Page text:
She characterized belly dancing by the arching torso and undulating movements = patterns with hips, rib cage, arms making circles, arms moving with shoulders in figure-eights, hands curling and opening in snakelike ripples.

But Juliana prides herself in being interpretive and creative within that context. She is constantly adding her own touches, drawing from a background in classical ballet and modern dance. And she works from the improvisation of clarinettist Proodian, much in the same way that jazz musicians motivate and inspire each other to new peaks with the spontaneity.

While there has been a recent boom in belly dancing classes as a means of exercise, Juliana is promoting it as a legitimate art form.

www.raqsploitation.com
“We’re at the forefront of a whole movement,” she said. “Belly dancing magazines are sprouting up around the country and women are organizing to keep the movement growing. I’m hopeful hat people will accept belly dancing as a legitimate dance form instead of looking at it as something lewd.”

She added that there were still areas of the country in which the words belly dancing had negative connotations. She said some women had even had trouble with local authorities in getting licenses to set up studios and classes.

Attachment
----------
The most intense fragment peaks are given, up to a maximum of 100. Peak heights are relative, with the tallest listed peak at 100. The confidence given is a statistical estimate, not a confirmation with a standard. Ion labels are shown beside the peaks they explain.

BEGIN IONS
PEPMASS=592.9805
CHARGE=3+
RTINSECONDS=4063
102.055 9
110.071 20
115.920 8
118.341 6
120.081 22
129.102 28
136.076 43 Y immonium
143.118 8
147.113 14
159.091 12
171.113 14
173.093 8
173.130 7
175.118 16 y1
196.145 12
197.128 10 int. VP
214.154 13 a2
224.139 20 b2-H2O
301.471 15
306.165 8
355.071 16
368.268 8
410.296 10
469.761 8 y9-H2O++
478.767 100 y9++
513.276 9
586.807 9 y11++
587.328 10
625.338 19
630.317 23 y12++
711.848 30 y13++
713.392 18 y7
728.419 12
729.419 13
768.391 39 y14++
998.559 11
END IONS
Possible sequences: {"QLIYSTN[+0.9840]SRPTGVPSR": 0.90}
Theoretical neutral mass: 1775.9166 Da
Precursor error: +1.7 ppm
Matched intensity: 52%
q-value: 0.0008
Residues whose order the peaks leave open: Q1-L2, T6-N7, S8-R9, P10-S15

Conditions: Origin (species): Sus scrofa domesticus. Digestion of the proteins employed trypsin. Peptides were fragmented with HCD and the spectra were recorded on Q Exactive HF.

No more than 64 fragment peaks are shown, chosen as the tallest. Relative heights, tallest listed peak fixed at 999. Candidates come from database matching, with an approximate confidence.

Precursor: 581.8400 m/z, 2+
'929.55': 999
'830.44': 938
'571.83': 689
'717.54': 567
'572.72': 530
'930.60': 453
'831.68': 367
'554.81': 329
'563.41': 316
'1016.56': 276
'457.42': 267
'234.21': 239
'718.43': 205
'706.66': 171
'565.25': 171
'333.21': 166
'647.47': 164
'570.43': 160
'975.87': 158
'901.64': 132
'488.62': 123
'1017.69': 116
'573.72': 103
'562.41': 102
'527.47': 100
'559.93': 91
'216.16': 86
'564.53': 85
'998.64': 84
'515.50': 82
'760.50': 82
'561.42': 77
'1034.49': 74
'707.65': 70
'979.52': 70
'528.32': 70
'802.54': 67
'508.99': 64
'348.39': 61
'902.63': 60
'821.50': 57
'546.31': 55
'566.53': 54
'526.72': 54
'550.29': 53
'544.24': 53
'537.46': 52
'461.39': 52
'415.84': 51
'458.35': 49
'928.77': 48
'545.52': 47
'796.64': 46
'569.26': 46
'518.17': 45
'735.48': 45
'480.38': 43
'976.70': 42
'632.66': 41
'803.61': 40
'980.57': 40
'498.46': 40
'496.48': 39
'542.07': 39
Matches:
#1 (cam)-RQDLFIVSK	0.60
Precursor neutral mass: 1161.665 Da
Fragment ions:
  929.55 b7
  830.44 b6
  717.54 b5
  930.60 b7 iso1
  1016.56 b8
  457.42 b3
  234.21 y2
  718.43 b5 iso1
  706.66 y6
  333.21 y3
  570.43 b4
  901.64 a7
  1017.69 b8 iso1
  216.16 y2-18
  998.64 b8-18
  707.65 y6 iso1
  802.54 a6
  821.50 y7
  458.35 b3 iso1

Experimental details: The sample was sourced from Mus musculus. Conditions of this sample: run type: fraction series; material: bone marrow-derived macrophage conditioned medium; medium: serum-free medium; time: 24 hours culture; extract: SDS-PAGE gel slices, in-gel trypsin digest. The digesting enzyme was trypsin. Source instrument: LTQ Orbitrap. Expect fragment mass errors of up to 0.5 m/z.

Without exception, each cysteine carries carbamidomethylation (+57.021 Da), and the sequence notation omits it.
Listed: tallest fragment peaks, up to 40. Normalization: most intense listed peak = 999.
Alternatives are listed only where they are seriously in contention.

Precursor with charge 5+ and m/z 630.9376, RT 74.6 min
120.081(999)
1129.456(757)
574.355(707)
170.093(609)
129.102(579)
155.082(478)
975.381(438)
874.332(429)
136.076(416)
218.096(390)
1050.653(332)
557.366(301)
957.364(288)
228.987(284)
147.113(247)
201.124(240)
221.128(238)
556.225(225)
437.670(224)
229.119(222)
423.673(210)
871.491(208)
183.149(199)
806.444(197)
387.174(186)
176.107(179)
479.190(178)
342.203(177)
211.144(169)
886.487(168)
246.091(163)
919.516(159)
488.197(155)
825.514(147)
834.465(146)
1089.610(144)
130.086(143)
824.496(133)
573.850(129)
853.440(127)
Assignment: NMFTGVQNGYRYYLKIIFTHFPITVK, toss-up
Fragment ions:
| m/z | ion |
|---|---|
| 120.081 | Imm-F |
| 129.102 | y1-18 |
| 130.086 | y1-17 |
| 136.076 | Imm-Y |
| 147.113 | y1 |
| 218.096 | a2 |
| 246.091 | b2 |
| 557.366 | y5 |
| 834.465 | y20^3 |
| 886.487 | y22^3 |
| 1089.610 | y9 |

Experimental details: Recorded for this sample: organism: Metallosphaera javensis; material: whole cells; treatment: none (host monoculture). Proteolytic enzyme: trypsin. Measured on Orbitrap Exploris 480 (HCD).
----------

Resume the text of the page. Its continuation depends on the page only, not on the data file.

“The officials saw it as a ‘they’re-going-to-ruin-the-neighbourhood’ type of thing,” Juliana said. “But these women are not trying to be sex objects. They just love Middle Eastern dance, the femininity, the costumes. It’s a good outlet for them.”

Juliana and Shiraz will perform twice nightly at 9 and 11 p.m. through Saturday, Nov. 4. Cover charge will be $4 a person on Monday through Thursday and $5 on Friday and Saturday.
www.raqsploitation.com

Magic costume: stays in place with hope alone!


...because behind every great dancer, there's a great moustache

4 comments:

  1. I am taking lessons from a dancer who traveled with George Abdo and knew Juliana. From what I hear she was not a true belly dancer. While she did know some basic moves, she was more of a model at the time these photos for the album covers were taken. She made it look good but the skill wasn't there. Naturally, this is just gossip but it may explain why you can't find any footage of her in action.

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  2. @Feralhousecat: For starters, I am very envious of your dance teacher's background. Thank you very much for this info. *Starts thoughtfully stroking imaginary goatee* Actually, I've just looked at her photo gallery again and - while she talks a good game - none of the dances she's been photographed doing look very Middle Eastern, do they? Hmmmm...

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  3. One thing Juliana was for SURE...FINE!! WHAT A BODY!!! Sure glad she was around BEFORE tattoos and body piercing ruined things.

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  4. I took classes from her in the 1970s. She was soooooo far above the others, and recognized my ballet background immediately. Thanks to that training, she gave me lots of one-on-one attention. I admired her so much. I hope she is still alive and doing well!